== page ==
Throughout human history, people have endured similar pandemics and plagues as our own COVID-19. One such pandemic raced through the Roman empire from 249 AD to 262 AD — with many historians believing that it stayed virulent much longer. This plague wreaked havoc throughout the Empire. Whole villages and towns were wiped out as people were infected and died. History tells us that people lived in such fear, that when loved ones began to show symptoms of the disease, they packed up and fled the town leaving the loved one behind. Others pushed their sick loved ones out into the streets as they did their dead, leaving them to fend for themselves all in hopes to avert the spread of this fatal disease.
However, one group of people stood out in stark contrast.
While vast numbers of people fled the hotspots of infection, Christians stayed behind and cared for the sick and dying. Many Christians sacrificed their own lives to bring comfort to the sick and companionship in the final moments of their lives. After the epidemic subsided, Dionysius, the Bishop of Alexandria wrote: “Most of our brother Christians showed unbounded love and loyalty, never sparing themselves and thinking only of one another. Heedless of the danger; they took charge of the sick, attending every need and ministering to them in Christ, and with them departed this life serenely happy.”
Historians point to this stunning demonstration of Christian love as a major contributor to the rapid spread of Christianity throughout the Roman Empire following the epidemic. Almost a year into our own pandemic, I wonder if Christians and churches will be thought of in the same way when this pandemic is under control and managed. I wonder if it will be said of us that when everyone else hid from this disease, hoarded supplies, and took care of themselves above all else, the Church of Jesus Christ rose to the occasion sacrificing their own comfort and convenience to minister and serve hurting people-sharing with them the love, comfort and healing grace of God.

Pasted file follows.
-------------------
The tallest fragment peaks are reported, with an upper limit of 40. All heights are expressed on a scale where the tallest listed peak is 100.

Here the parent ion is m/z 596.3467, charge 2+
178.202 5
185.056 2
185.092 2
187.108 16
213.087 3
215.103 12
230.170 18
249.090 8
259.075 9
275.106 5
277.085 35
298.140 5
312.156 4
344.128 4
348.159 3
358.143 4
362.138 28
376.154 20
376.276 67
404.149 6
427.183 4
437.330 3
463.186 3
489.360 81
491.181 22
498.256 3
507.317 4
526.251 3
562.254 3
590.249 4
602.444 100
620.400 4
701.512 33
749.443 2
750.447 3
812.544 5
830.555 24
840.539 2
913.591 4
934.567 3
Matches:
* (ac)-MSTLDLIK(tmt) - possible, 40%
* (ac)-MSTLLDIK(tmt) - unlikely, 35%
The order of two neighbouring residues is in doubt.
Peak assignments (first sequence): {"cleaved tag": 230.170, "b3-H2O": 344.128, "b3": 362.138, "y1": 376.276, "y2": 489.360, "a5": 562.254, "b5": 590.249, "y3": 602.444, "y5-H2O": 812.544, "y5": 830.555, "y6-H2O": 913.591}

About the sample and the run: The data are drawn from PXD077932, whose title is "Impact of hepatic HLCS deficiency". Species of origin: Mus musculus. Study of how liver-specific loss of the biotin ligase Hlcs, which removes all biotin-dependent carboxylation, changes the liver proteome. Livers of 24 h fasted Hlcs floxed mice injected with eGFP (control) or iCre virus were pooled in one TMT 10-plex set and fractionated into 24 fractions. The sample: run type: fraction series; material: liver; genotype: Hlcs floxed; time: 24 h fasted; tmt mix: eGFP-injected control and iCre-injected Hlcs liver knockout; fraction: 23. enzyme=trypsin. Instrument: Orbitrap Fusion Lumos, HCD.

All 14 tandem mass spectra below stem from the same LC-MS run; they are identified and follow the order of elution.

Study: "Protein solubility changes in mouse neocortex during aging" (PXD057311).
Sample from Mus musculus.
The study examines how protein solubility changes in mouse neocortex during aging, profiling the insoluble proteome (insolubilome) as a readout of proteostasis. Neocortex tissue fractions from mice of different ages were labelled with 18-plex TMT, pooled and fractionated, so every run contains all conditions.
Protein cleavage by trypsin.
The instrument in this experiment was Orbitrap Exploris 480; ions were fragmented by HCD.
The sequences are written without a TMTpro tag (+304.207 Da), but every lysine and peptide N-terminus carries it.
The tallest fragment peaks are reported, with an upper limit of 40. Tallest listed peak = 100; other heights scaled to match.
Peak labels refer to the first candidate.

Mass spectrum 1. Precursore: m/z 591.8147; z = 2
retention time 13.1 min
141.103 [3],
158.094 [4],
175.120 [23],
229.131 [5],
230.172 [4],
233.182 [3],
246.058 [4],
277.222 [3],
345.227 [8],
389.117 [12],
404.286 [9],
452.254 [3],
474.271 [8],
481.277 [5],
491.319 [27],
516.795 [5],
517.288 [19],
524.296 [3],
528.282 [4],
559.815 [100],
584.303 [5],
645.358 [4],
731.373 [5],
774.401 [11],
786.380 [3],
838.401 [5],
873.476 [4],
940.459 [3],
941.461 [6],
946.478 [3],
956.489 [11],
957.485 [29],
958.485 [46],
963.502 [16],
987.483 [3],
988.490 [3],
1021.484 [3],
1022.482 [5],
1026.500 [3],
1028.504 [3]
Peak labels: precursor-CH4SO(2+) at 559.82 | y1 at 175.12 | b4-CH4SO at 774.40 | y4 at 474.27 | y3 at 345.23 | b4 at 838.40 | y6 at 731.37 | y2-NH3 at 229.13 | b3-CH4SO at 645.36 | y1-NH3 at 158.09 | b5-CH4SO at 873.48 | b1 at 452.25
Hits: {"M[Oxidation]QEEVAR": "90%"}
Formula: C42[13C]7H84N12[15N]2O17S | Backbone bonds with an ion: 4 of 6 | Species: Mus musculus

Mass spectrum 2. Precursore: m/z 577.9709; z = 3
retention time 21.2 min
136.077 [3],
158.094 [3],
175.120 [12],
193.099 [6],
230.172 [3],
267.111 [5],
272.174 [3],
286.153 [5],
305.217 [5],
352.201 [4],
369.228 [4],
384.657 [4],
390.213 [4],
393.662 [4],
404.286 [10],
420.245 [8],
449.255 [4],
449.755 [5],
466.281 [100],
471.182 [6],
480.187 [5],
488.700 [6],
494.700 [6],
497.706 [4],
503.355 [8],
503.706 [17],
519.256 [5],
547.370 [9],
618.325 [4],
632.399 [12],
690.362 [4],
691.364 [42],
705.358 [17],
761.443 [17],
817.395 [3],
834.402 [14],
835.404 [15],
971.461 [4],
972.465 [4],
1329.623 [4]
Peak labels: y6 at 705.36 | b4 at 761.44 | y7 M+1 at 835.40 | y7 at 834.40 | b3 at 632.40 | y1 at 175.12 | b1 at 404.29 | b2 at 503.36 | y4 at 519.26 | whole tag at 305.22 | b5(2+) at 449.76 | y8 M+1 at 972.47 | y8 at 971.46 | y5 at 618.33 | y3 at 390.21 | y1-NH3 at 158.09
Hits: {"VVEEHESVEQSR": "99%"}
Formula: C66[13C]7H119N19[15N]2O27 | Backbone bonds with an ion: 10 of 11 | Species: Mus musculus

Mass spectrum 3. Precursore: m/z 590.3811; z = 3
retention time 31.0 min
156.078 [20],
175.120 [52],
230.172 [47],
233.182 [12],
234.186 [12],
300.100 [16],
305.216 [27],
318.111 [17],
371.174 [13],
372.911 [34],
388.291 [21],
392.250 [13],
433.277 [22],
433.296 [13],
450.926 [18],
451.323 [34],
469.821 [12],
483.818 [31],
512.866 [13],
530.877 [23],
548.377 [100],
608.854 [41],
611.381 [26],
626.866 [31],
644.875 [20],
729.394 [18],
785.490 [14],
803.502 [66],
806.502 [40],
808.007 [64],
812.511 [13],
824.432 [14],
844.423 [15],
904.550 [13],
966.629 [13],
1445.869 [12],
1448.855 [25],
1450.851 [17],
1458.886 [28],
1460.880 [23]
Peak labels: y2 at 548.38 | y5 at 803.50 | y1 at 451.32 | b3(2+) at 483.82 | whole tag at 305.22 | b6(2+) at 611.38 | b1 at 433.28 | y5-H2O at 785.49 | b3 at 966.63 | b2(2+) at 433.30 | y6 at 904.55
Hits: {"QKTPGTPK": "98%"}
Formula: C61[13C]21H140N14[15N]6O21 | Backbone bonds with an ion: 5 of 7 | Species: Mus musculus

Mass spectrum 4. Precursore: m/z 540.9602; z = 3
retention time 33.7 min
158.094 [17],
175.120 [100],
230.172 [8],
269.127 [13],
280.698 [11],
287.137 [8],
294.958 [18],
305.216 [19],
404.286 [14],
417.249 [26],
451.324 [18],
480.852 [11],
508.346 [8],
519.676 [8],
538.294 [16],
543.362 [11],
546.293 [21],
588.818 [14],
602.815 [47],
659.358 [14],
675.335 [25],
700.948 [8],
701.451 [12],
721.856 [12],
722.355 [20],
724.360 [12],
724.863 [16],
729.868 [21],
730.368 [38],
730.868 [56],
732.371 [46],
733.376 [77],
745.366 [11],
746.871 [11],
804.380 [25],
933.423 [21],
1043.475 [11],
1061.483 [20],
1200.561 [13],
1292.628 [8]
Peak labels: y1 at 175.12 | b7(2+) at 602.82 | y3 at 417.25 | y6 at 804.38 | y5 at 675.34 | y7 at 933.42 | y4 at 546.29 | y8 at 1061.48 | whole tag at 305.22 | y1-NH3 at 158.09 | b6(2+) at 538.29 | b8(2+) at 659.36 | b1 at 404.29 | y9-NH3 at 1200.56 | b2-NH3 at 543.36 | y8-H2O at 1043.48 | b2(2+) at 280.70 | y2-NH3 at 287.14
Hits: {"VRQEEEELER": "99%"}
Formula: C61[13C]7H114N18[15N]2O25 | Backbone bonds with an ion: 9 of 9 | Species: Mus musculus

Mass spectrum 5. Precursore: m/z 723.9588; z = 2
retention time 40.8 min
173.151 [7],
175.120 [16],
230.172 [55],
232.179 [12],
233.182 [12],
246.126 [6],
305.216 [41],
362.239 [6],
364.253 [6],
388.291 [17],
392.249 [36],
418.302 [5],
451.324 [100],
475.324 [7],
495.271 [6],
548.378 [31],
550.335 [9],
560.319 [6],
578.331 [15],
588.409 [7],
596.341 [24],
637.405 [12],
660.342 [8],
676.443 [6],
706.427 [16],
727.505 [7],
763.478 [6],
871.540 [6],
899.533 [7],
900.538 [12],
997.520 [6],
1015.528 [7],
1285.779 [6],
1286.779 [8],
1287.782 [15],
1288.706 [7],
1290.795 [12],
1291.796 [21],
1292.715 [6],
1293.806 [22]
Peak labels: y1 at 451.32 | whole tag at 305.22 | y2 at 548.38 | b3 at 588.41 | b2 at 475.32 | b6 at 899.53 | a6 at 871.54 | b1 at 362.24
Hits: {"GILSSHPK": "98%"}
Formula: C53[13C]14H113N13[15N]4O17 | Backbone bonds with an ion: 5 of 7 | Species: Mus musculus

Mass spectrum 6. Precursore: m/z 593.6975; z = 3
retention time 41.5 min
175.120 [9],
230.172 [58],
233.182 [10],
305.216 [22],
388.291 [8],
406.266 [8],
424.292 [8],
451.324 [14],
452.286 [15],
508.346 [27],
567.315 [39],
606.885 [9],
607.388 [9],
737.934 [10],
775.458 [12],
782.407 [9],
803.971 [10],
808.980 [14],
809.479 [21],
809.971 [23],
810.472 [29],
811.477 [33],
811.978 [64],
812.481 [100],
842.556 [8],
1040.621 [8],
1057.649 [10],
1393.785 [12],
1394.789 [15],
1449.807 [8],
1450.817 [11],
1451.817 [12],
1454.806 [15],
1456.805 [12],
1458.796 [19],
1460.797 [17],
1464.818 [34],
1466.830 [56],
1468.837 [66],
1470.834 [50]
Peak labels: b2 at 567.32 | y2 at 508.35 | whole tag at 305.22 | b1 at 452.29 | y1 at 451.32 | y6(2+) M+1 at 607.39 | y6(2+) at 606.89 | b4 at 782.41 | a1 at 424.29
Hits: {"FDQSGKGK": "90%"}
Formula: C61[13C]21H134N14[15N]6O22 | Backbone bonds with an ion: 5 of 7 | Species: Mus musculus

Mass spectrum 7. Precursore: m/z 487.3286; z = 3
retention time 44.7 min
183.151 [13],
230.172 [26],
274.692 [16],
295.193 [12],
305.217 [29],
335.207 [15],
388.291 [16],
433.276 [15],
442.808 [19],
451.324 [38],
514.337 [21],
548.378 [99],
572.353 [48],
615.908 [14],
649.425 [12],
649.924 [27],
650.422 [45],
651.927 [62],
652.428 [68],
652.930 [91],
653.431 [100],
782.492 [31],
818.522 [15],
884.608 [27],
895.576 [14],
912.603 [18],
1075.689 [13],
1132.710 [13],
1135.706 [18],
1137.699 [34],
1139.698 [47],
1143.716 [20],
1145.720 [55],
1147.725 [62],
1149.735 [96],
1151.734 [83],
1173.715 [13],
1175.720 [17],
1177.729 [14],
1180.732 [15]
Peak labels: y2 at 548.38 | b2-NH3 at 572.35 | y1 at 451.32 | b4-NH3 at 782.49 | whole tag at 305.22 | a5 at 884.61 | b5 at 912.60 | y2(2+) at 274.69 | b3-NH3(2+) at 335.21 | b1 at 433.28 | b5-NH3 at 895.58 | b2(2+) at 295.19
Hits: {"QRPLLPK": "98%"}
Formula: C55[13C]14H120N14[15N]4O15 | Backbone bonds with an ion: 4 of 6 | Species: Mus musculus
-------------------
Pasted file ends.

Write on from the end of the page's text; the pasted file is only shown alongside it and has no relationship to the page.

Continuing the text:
I know caring for the world, a sick world, is mind boggling. The mission is so large and vast it can make each one of us seem insignificant and powerless to do anything. Psychology Today magazine quoted Desmond Tutu saying, “There is only one way to eat an elephant — one bite at a time.”
Each one of us can do our part to witness to others the saving grace of Jesus by making sure our neighbors are taken care of. There are those in the church I serve who are picking up groceries and medical supplies for people who are homebound because of their age or risk factors. We have people calling others on the phone to connect and see if there is anything, they might need that we can supply. We have humble “servants” and generous people supplying and working the many food banks and pantries scattered in our communities. I know of people who are going out of their way to encourage not only our first-line workers, but thanking the store clerks, teachers, school bus drivers and delivery people!
Addressing His followers, Jesus said, “You are the light of the world …let your light shine before others, that they may see your good deeds and glorify your Father in heaven.” (Matthew 5:14-16) Let’s follow the examples of courageous Christians before us to comfort, strengthen and encourage the people around us in these darkened days.
How do we Christians change our world? Our nation? Our community? Our neighborhood?” By letting the light of Jesus shine from our lives, sacrificially serving others and bringing hope to the world — one person at a time!
The Rev. William Thomas is pastor at Hereford United Methodist Church. He can be reached at email@example.com.